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"We are embarking on an agenda to highlight and sustain the centrality of the arts in African American and African Diaspora Studies and its broader intellectual community. Look for programs with the Artist-in-Residence and our Black Arts Dialogues, and courses with our International Scholar-In-Residence and Postdoctoral Fellow emphasizing music, creative writing and visual arts. This is an exciting time of growth and opportunity for our department."

−Kellie Jones, Chair-African American & African Diaspora Studies

Image photo of Kellie Jones in red scarf

VIDEOS

Woman sitting at her desk on her computer with shelves of books behind her
Mabel Wilson on Architecture and Race

Professor Wilson speaks about how she views architecture through the prism of race and race relations in the United States.

Text saying African American & African Diaspora Studies Department
African American and African Diaspora Studies Department

This video explores the history of African American and African Diaspora Studies at Columbia and the significance of becoming a department.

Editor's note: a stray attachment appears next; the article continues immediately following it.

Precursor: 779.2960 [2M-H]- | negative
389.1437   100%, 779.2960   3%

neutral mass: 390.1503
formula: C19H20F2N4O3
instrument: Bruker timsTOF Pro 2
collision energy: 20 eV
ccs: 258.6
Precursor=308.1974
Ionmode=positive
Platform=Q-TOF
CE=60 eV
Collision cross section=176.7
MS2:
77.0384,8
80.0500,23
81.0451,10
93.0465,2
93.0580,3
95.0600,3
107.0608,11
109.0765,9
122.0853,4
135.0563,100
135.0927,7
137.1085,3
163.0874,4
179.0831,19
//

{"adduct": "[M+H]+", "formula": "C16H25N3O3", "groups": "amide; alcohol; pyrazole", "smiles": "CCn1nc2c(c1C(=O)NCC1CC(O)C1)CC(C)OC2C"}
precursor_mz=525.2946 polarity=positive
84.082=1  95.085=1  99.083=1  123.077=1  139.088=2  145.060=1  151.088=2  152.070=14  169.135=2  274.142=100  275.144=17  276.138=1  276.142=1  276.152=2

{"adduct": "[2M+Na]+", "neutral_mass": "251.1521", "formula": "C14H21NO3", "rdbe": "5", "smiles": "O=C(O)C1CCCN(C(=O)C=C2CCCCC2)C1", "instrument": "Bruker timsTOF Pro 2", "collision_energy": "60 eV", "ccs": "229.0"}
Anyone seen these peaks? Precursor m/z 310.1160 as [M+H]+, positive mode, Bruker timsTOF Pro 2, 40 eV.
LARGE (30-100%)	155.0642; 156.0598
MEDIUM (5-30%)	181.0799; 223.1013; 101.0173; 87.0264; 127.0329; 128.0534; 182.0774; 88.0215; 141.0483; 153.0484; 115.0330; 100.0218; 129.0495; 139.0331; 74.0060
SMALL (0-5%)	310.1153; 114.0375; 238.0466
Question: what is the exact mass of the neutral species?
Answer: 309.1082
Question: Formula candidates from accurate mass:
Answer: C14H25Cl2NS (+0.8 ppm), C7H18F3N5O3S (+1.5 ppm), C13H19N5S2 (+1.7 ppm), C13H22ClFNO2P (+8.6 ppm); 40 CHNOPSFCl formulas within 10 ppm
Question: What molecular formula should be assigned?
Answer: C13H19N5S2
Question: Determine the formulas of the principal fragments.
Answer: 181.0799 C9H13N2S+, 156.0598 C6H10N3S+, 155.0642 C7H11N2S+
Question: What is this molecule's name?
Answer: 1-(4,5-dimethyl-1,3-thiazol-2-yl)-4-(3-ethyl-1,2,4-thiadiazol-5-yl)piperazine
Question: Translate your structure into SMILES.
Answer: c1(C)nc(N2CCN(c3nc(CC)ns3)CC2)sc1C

Man with glasses teaching in front of a class of students
Frank Guridy on New York City and Black Culture

Professor Frank Guridy explains the significance of Columbia being on the border of Harlem and the location's influence on his work on black history.

Selected Publications

Grand building with Washington Memorial in background on blue sky

Begin with the Past: Building the National Museum of African American History and Culture

Mabel Wilson
A group of people ride in the back of an open-bed blue delivery truck riding down a city street, flying green flags

The Devil Behind the Mirror: Globalization and Politics in the Dominican Republic

Steven Gregory
this book jacket features a bright yellow and pink background with the words "Birds of Fire: Jazz, Rock, Funk, and the Creation of Fusion" written in a white band

Birds of Fire: Jazz, Rock, Funk, and the Creation of Fusion

Kevin Fellezs
Book jacket featuring a black-and-white image of a woman singing

Harlem Nocturne: Women Artists and Progressive Politics During World War II

Farah Jasmine Griffin